We’ve all seen George Clooney and Matt Damon in war movies before. If you read our Director Series post about George Clooney earlier this week, you’d know that the actor/director has a fondness for period films and historical drama. But Clooney and Damon’s latest film, The Monuments Men, isn’t quite like any WWII movie you’ve seen before. The film focuses on preservation; not just the preservation of life through the action-packed destruction of the enemy, but also the culture of the people that the Nazis conquered.
The Monuments Men is based on the book Monuments Men: Allied Heroes, Nazi Thieves and the Greatest Treasure Hunt in History by Robert M. Edsel. Edsel is also the founder and president of the Monuments Men Foundation for the Preservation of Art, a society dedicated to the real men and women who protected art works during the war. The film focuses on a unit of museum directors, curators and art historians that were already serving in WWII, but were commissioned for a different task near the war’s close. A renowned art lover and student, Hitler had ordered the seizure of the most important artworks whenever a territory was captured; both to exploit the people of that area, and to populate a museum in Austria. Since the Nazis occupied all or parts of Italy, the Netherlands, Greece, France, Denmark, Belgium and Austria, they had access to some of the most priceless and important works of art in the world.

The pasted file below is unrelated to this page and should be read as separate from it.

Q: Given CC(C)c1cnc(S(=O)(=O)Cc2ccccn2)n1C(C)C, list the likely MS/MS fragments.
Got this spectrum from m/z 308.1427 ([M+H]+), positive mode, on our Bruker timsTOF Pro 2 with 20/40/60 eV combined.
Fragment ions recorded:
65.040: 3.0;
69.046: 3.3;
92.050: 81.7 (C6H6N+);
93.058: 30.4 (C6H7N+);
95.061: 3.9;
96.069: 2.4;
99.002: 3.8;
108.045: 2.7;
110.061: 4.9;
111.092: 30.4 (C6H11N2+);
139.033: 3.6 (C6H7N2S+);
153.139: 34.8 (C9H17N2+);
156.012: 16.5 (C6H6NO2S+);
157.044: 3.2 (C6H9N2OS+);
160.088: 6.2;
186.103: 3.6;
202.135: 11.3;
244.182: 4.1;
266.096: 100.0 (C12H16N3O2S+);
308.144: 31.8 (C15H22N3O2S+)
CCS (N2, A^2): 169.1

Led by Lieutenants Frank Stokes (Clooney) and James Granger (Damon) these scholars tracked down these precious works, authenticated them, liberated them and preserved them until they could be returned to their rightful owners. However, it’s the liberation part that gives the Lieutenants trouble, as most of their squad is over the hill and not seasoned in combat. Brains and brawn combined forces to make sure that the Nazis could only weaken the national spirit of a country, and not destroy it forever.
While The Monuments Men is a unique and entertaining combination of Saving Private Ryan and How to Steal a Million, it’s the film’s talented cast and crew that give it such a punch. The screenwriting duo of Clooney and Grant Heslov have produced Good Night, and Good Luck, Leatherheads and The Ides of March, and has again found familiar territory in this historical drama. As in the aforementioned films, Clooney is in the director’s chair and put tremendous effort into giving the film an authentic look; filming at old airfields in England, using restored planes and coordinating massive battle scenes. And, of course, what better collection of actors could you get to play aged, nerdy scholars? Bill Murray, John Goodman and Bob Balaban make up the team of experts tracking down the artworks, and a more witty and talented group of actors you’d be hard pressed to find. There’s also great appearances by Cate Blanchett and Jean Dujardin; acclaimed actors supporting an already illustrious cast.